Monday, January 19, 2009

 

Doctor Who 45th Anniversary – Why Was 2002 Brilliant?

Big Finish produces chilling audio dramas like Peter’s Spare Parts and Paul’s Embrace the Darkness, then an epic season climax in Neverland; Kaldor City’s intrigue deepens in Death’s Head and Hidden Persuaders; Daleks surprise in the comic strip as Children of the Revolution; and I can barely read Jealous, Possessive (Short Trips: Zodiac) or Beedlemania (A Life of Surprises) for laughing. But the best Doctor Who short story anthology of all technically contains neither Doctor Who nor short stories…

Faction Paradox – The Book of the War
“The coolest character is the one whose face you never get to see.”
Lawrence Miles masterminds this metatextual Time War encyclopaedia, spinning some of the most inspired Who novels into a rich, bewildering tapestry of imagination. Amid distorted reflections of Ada Lovelace, Heaven, vampires, James Whale, The Phantom Menace, Morbius and the Bible, the most extraordinary reimagining’s ignored…


At last! The easiest way to get hold of this isn’t second-hand, for once, but still today by ordering direct from independent publisher Mad Norwegian – and, as if to show off that I’m finally recommending a book that isn’t out of print, it’s available in hardback and in paperback editions. We have both, of course, one particularly well-thumbed and with six pages of notes stuck into it. It’s described as “part story, part history and part puzzle-box,” you see, and though the A-Z structure means you tend to meander through stories in a distinctly non-linear way, there is a pathway of references that’ll take you through every entry but one and make – well, not sense, but slightly more coherence out of it. If you can’t find the ‘order’ online, drop me a line… As for the identity of the other side of the War from the Time Lords Great Houses: like The Prisoner’s Number One, it could be something you can work out from established opponents; something postmodern; or something the different writers (or even the visionary at the centre of it) all have contradictory views on. I could tell you our two most plausible theories, but there’s never going to be a right answer, is there? Unusually, some of the histories here were fleshed out into audio dramas, too, which you can get from BBV: The Eleven-Day Empire and The Shadow Play.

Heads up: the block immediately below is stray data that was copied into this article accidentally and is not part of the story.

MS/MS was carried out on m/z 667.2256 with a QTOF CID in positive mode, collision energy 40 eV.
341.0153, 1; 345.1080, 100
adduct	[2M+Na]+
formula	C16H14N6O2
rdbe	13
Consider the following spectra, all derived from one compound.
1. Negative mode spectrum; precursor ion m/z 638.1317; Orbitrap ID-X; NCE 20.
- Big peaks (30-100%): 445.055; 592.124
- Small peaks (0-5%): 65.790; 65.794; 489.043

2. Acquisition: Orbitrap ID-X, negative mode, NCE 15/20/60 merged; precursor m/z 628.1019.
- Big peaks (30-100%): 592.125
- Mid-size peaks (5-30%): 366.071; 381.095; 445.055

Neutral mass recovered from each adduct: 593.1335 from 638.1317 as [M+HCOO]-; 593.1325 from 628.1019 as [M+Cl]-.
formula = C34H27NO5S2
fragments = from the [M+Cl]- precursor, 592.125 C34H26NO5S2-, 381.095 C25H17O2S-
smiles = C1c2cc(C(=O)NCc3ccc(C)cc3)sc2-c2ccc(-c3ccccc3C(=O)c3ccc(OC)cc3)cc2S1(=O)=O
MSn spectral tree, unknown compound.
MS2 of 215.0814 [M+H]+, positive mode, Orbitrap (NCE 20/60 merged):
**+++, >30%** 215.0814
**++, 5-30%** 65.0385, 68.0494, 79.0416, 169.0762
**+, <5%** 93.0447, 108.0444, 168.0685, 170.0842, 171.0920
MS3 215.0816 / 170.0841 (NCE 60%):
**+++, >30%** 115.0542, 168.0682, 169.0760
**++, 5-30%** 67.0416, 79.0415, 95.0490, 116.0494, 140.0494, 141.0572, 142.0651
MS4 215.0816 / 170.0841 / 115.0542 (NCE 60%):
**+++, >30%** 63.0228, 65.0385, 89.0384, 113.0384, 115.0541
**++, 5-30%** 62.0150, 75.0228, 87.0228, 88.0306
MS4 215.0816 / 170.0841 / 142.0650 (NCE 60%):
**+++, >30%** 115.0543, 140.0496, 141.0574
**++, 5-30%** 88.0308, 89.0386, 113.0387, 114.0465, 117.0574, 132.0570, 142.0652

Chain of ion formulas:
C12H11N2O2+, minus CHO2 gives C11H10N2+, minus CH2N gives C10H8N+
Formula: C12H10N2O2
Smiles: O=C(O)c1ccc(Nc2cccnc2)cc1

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Comments:
The 2002 run of McGann Big Finish stories are excellent.

I always enjoy hearing Invaders from Mars again, and Chimes of Midnight is also very well done. Neverland, as you say, is a great end to the run.
 
Yes, absolutely, and a good mix - the two you add, for example, are 1930s pastiche and then Upstairs, Downstairs meets Sapphire and Steel!
 
It's nice to know that people are still reading it.
 
And still loving it, Mr Brookhaven - thanks for popping by, and good to see you looking so well after your accident.

With a bit of luck, Jon, two of my six readers might now go out and buy a copy. I'm trying to inspire.
 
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